Mekong Renewable Resources Fund (MRRF) is a regional fund that will invest in renewable resources related companies and projects focused on renewable energy generation and energy efficiency, sustainable forestry and plantations, and environmental services in the lower Mekong region comprising of Vietnam, Cambodia, and Laos. The target size is US$150 million with the aim to channel private sector and development capital into critically-needed environmental and renewable resource investments.  The fund’s investment strategy is platform strategy, co-investing and impact investing.  Target sectors are renewable energy & energy efficiency, sustainable forestry & plantations and environmental services.  Robert L. Schiffer is Managing Director of the Mekong Renewable Resources Fund (MRRF).  He has distinguished credentials that range from Wall Street to appointments under two White House Administrations and a New York Governor. He has broad experience in financial markets, diplomacy, crisis management, negotiations and trade policy. Mr. Schiffer previously served as Executive Director and CEO of the US Vietnam Trade Council. At The Carey Group LLC, he provides advice to corporate and non-profit clients in international trade, finance and project development.  Mr. Schiffer is one of Washington’s leading experts on Vietnamese commercial and political issues. His long involvement in Vietnam included an appointment from 1998 to 2001 as Senior Advisor to US Ambassador to Vietnam Pete Peterson. As the Ambassador’s top political envoy on business matters, he developed new strategies to promote US-Vietnam business and finance, labor standards, and international trade. He is credited for his pivotal role in the successful negotiations of the US-Vietnam Bilateral Trade Agreement and the OPIC-Vietnam Bilateral Investment Agreement.  Before his service in Vietnam, Mr. Schiffer was Vice President for Investment Development at the Overseas Private Investment Corporation (OPIC). During nearly two years, he managed the agency’s product development, business and market development, and public affairs strategies. He led efforts to open business investment in Eastern and Central Europe, South Korea and Vietnam and was a key strategist with Congress, business and the labor community on OPIC’s congressional reauthorization.  Mr. Schiffer began his Federal service in 1993 in the Clinton White House where he worked as a Special Assistant in the Office of Management and Budget on the National Performance Review.  From 1993-1997 Mr. Schiffer held senior positions at the United States Information Agency (USIA), directing agency activities in Russia, the NIS, South Africa, China and Vietnam.  Mr. Schiffer’s Wall Street experience from 1981-1992 included ranking positions with Drexel Burnham (Managing Director of the East Coast Public Finance Group), L.F Rothschild (Managing Director), A.G. Becker (Senior Vice President – firm later known as Becker Paribas) and Bear Stearns and Company (Vice President). He also was a founding partner of a boutique private financial firm, Schiffer and Lacey.  His accomplishments included the first private credit enhancement for a non-profit institution and development of the distressed hospital program (which tapped new capital for hospitals with low credit ratings), as well as being senior manager for the financing of Columbia Presbyterian and Mount Sinai Hospitals.  Mr. Schiffer’s civic activities have included serving as Chairman of the New York State Real Estate Advisory Board to the Governor, Director and Treasurer of the Board of the Dance Theatre of Harlem and Chairman of the Committee for Housing New York and the US Vietnam Trade Council.  Today he sits on the boards of the US Vietnam Trade Council; The Alliance for Safe Children in Bangkok, Thailand that focuses on global child injury prevention; the Vietnam Veterans of America Foundation; and the John F. Kennedy Institute for Worker Education. Mr. Schiffer received his BA at the University of Tennessee and attended the Harvard University Kennedy School of Government Program for Senior Managers in Government.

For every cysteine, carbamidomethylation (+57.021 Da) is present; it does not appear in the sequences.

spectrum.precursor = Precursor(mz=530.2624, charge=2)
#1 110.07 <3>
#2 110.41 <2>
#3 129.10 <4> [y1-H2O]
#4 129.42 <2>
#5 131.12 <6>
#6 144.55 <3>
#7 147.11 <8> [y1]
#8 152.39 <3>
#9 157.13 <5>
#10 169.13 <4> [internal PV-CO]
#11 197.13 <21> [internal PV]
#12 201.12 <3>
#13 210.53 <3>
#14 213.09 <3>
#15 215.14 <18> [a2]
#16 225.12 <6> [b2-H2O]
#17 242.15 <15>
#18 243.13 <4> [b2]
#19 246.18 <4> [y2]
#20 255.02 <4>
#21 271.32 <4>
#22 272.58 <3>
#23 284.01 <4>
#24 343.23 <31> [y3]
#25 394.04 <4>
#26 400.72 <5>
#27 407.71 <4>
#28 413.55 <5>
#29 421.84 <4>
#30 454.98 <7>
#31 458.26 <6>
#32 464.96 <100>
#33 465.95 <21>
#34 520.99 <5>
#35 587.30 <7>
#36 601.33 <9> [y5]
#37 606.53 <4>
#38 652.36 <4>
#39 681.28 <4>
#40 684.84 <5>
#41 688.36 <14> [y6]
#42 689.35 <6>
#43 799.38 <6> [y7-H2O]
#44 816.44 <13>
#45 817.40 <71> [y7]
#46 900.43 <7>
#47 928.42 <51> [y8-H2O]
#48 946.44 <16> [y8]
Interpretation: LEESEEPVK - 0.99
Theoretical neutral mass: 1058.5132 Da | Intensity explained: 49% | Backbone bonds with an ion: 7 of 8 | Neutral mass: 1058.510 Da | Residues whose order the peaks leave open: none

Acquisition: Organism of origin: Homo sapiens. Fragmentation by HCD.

Emerging Markets ESG:  How would you define socially responsible investment (SRI)?